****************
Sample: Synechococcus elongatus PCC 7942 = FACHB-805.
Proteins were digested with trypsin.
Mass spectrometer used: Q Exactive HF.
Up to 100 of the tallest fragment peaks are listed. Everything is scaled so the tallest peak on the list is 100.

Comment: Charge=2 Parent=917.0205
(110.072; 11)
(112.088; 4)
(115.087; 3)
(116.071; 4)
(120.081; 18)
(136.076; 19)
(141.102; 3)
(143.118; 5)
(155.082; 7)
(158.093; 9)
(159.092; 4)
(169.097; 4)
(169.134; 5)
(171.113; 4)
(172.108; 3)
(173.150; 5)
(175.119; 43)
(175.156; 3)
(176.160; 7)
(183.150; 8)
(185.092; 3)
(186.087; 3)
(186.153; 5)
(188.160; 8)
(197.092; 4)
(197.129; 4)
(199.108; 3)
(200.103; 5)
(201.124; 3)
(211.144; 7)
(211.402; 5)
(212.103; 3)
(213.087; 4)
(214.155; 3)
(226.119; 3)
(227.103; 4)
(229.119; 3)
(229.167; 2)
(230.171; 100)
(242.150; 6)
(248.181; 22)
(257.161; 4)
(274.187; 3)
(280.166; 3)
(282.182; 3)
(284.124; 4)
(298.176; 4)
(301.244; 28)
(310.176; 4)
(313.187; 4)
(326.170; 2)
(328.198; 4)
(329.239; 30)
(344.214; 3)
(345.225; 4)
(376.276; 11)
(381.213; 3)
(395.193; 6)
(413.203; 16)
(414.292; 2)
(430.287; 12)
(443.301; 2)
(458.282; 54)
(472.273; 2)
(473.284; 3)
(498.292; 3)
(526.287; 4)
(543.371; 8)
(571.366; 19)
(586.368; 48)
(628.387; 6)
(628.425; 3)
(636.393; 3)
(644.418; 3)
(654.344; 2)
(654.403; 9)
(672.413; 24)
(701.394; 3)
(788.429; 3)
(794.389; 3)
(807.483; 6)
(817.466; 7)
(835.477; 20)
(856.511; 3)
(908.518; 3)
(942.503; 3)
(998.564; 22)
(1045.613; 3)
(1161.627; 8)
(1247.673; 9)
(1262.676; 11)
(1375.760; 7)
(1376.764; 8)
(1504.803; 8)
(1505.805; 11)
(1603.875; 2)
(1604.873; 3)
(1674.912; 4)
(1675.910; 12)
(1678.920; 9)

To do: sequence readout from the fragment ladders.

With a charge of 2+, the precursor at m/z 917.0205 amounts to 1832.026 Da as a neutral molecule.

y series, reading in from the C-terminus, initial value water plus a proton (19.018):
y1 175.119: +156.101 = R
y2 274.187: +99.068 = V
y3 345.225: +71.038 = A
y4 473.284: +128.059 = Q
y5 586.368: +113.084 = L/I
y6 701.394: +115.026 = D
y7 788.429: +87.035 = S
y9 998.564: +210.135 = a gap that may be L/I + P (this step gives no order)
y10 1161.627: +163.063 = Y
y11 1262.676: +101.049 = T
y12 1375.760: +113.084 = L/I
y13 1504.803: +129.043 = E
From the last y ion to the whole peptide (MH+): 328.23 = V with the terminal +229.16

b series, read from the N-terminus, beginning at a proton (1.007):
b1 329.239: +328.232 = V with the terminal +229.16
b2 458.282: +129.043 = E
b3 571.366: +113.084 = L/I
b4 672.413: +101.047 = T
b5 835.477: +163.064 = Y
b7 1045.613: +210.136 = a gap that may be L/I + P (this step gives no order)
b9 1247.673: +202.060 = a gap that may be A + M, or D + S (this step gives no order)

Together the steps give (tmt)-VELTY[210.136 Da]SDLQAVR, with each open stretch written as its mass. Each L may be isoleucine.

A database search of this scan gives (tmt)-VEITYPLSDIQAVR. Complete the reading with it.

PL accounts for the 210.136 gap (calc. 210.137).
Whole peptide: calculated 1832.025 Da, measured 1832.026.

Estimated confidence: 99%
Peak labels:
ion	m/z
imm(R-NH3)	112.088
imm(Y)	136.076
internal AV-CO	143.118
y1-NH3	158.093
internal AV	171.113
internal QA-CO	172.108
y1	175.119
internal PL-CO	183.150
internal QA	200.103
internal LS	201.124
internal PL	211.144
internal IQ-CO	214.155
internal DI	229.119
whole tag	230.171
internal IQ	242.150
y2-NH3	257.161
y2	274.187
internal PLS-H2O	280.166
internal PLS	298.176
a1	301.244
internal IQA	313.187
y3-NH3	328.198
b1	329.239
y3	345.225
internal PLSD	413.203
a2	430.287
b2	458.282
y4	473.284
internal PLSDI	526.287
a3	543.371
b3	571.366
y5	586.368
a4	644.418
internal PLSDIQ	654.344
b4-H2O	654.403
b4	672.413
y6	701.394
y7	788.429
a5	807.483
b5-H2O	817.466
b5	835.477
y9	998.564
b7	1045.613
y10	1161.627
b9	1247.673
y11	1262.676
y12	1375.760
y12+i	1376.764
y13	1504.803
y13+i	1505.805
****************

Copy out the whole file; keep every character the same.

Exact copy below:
Sample: Synechococcus elongatus PCC 7942 = FACHB-805.
Proteins were digested with trypsin.
Mass spectrometer used: Q Exactive HF.
Up to 100 of the tallest fragment peaks are listed. Everything is scaled so the tallest peak on the list is 100.

Comment: Charge=2 Parent=917.0205
(110.072; 11)
(112.088; 4)
(115.087; 3)
(116.071; 4)
(120.081; 18)
(136.076; 19)
(141.102; 3)
(143.118; 5)
(155.082; 7)
(158.093; 9)
(159.092; 4)
(169.097; 4)
(169.134; 5)
(171.113; 4)
(172.108; 3)
(173.150; 5)
(175.119; 43)
(175.156; 3)
(176.160; 7)
(183.150; 8)
(185.092; 3)
(186.087; 3)
(186.153; 5)
(188.160; 8)
(197.092; 4)
(197.129; 4)
(199.108; 3)
(200.103; 5)
(201.124; 3)
(211.144; 7)
(211.402; 5)
(212.103; 3)
(213.087; 4)
(214.155; 3)
(226.119; 3)
(227.103; 4)
(229.119; 3)
(229.167; 2)
(230.171; 100)
(242.150; 6)
(248.181; 22)
(257.161; 4)
(274.187; 3)
(280.166; 3)
(282.182; 3)
(284.124; 4)
(298.176; 4)
(301.244; 28)
(310.176; 4)
(313.187; 4)
(326.170; 2)
(328.198; 4)
(329.239; 30)
(344.214; 3)
(345.225; 4)
(376.276; 11)
(381.213; 3)
(395.193; 6)
(413.203; 16)
(414.292; 2)
(430.287; 12)
(443.301; 2)
(458.282; 54)
(472.273; 2)
(473.284; 3)
(498.292; 3)
(526.287; 4)
(543.371; 8)
(571.366; 19)
(586.368; 48)
(628.387; 6)
(628.425; 3)
(636.393; 3)
(644.418; 3)
(654.344; 2)
(654.403; 9)
(672.413; 24)
(701.394; 3)
(788.429; 3)
(794.389; 3)
(807.483; 6)
(817.466; 7)
(835.477; 20)
(856.511; 3)
(908.518; 3)
(942.503; 3)
(998.564; 22)
(1045.613; 3)
(1161.627; 8)
(1247.673; 9)
(1262.676; 11)
(1375.760; 7)
(1376.764; 8)
(1504.803; 8)
(1505.805; 11)
(1603.875; 2)
(1604.873; 3)
(1674.912; 4)
(1675.910; 12)
(1678.920; 9)

To do: sequence readout from the fragment ladders.

With a charge of 2+, the precursor at m/z 917.0205 amounts to 1832.026 Da as a neutral molecule.

y series, reading in from the C-terminus, initial value water plus a proton (19.018):
y1 175.119: +156.101 = R
y2 274.187: +99.068 = V
y3 345.225: +71.038 = A
y4 473.284: +128.059 = Q
y5 586.368: +113.084 = L/I
y6 701.394: +115.026 = D
y7 788.429: +87.035 = S
y9 998.564: +210.135 = a gap that may be L/I + P (this step gives no order)
y10 1161.627: +163.063 = Y
y11 1262.676: +101.049 = T
y12 1375.760: +113.084 = L/I
y13 1504.803: +129.043 = E
From the last y ion to the whole peptide (MH+): 328.23 = V with the terminal +229.16

b series, read from the N-terminus, beginning at a proton (1.007):
b1 329.239: +328.232 = V with the terminal +229.16
b2 458.282: +129.043 = E
b3 571.366: +113.084 = L/I
b4 672.413: +101.047 = T
b5 835.477: +163.064 = Y
b7 1045.613: +210.136 = a gap that may be L/I + P (this step gives no order)
b9 1247.673: +202.060 = a gap that may be A + M, or D + S (this step gives no order)

Together the steps give (tmt)-VELTY[210.136 Da]SDLQAVR, with each open stretch written as its mass. Each L may be isoleucine.

A database search of this scan gives (tmt)-VEITYPLSDIQAVR. Complete the reading with it.

PL accounts for the 210.136 gap (calc. 210.137).
Whole peptide: calculated 1832.025 Da, measured 1832.026.

Estimated confidence: 99%
Peak labels:
ion	m/z
imm(R-NH3)	112.088
imm(Y)	136.076
internal AV-CO	143.118
y1-NH3	158.093
internal AV	171.113
internal QA-CO	172.108
y1	175.119
internal PL-CO	183.150
internal QA	200.103
internal LS	201.124
internal PL	211.144
internal IQ-CO	214.155
internal DI	229.119
whole tag	230.171
internal IQ	242.150
y2-NH3	257.161
y2	274.187
internal PLS-H2O	280.166
internal PLS	298.176
a1	301.244
internal IQA	313.187
y3-NH3	328.198
b1	329.239
y3	345.225
internal PLSD	413.203
a2	430.287
b2	458.282
y4	473.284
internal PLSDI	526.287
a3	543.371
b3	571.366
y5	586.368
a4	644.418
internal PLSDIQ	654.344
b4-H2O	654.403
b4	672.413
y6	701.394
y7	788.429
a5	807.483
b5-H2O	817.466
b5	835.477
y9	998.564
b7	1045.613
y10	1161.627
b9	1247.673
y11	1262.676
y12	1375.760
y12+i	1376.764
y13	1504.803
y13+i	1505.805